Newline handling in Raku
How the different newline characters are handled, and how to change the behavior
Different operating systems use different characters, or combinations of them, to represent the transition to a new line. Every language has its own set of rules to handle this. Raku has the following ones:
\nin a string literal means Unicode codepoint 10.
The default nl-out that is appended to a string by say is also
On output, when on Windows, the encoder will by default transform a
\r\nwhen it's going to a file, process, or terminal (it won't do this on a socket, however).
On input, on any platform, the decoder will by default normalize
\nfor input from a file, process, or terminal (again, not socket).
These above two points together mean that you can - socket programming aside - expect to never see a
\r\ninside of your program (this is how things work in numerous other languages too).
:$translate-nlnamed parameter exists in various places to control this transformation, for instance, in
\nin the regex language is logical, and will match a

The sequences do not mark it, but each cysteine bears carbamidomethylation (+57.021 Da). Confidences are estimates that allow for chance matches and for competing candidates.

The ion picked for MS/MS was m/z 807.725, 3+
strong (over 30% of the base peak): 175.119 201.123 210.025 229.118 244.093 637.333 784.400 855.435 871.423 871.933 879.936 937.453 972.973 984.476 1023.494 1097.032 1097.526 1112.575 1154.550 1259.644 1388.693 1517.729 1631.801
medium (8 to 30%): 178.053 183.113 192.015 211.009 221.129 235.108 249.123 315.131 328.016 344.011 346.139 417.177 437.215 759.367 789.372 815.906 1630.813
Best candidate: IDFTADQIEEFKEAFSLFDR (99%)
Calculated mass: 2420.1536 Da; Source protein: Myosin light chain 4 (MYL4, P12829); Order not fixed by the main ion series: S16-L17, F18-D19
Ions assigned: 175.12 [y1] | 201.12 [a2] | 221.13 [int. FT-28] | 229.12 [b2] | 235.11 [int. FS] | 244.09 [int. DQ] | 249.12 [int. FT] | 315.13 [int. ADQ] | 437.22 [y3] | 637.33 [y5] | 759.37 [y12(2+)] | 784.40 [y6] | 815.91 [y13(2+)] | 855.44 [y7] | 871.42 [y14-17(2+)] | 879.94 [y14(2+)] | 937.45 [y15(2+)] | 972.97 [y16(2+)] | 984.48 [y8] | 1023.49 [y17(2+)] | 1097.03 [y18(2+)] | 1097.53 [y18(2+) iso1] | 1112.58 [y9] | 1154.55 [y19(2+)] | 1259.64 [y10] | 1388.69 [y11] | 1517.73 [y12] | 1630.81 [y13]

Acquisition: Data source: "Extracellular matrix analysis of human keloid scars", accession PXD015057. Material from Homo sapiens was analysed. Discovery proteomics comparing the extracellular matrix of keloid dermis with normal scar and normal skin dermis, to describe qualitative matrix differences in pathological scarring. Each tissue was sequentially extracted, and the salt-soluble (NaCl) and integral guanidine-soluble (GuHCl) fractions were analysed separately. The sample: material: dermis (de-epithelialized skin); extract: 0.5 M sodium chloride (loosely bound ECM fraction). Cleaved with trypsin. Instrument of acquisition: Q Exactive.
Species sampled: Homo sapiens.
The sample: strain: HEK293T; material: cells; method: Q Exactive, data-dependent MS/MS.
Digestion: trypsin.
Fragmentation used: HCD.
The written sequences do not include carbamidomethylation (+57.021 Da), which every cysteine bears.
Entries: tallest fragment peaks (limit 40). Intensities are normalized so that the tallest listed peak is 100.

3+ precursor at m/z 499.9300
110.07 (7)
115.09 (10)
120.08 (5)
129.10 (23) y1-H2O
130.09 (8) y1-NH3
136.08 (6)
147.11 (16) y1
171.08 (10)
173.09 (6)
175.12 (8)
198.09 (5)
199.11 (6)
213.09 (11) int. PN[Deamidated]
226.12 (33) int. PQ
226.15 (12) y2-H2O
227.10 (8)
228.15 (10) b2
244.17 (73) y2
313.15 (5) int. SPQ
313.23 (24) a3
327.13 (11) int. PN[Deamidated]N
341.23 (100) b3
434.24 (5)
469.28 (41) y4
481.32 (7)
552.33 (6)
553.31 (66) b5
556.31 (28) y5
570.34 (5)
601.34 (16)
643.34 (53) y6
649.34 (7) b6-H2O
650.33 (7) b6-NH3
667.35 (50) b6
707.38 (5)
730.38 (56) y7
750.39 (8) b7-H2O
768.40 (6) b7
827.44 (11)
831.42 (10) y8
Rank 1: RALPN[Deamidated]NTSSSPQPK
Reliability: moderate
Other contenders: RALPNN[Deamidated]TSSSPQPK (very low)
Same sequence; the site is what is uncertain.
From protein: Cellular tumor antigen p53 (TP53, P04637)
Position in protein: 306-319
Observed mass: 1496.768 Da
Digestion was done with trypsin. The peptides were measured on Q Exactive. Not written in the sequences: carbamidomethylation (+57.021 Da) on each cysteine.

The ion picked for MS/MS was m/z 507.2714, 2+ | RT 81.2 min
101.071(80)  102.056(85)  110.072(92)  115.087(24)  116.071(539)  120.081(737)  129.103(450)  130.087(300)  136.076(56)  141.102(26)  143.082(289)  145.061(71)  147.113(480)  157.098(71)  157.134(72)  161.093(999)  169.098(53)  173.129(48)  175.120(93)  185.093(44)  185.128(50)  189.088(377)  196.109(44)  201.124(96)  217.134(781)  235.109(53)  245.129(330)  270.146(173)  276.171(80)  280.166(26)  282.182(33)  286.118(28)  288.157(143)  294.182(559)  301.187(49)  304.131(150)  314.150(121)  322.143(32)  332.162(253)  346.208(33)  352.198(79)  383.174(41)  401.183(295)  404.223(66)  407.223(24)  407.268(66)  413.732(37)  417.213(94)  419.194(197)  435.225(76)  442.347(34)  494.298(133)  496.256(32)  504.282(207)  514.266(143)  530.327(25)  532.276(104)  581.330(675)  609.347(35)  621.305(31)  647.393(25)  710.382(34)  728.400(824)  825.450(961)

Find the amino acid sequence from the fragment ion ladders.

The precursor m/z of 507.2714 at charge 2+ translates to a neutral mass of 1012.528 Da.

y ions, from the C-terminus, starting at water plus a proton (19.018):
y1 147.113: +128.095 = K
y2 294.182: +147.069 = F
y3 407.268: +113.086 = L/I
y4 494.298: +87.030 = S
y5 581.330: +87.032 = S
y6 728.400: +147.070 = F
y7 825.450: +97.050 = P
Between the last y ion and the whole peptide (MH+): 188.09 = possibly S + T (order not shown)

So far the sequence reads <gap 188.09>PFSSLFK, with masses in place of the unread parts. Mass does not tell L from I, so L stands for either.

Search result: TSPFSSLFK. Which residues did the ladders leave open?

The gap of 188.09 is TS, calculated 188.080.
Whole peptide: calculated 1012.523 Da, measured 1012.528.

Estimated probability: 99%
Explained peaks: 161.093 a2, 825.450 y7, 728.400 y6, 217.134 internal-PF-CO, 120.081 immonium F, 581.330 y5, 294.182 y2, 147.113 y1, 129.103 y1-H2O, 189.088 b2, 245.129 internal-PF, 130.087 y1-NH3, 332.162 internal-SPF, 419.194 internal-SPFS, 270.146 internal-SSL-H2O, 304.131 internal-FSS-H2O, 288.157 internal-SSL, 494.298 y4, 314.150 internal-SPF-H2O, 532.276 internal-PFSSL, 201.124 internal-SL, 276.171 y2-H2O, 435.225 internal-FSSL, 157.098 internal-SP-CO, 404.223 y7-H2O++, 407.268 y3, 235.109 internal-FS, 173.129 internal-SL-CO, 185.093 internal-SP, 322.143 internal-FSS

You can change the default behavior for a particular handle by setting the
:nl-out attribute when you create that handle.
my = open(IO::Special.new('<STDOUT>'), :nl-out("\\\n\r"));.say: 1; # OUTPUT: «1␤».say: 1; # OUTPUT: «1\␤␍»
In this example, where we are replicating standard output to a new handle by using IO::Special, we are appending a
\ to the end of the string, followed by a newline
␤ and a carriage return
␍; everything we print to that handle will get those characters at the end of the line, as shown.
In regular expressions,
\n is defined in terms of the Unicode definition of logical newline. It will match
. and also
\v, as well as any class that includes whitespace.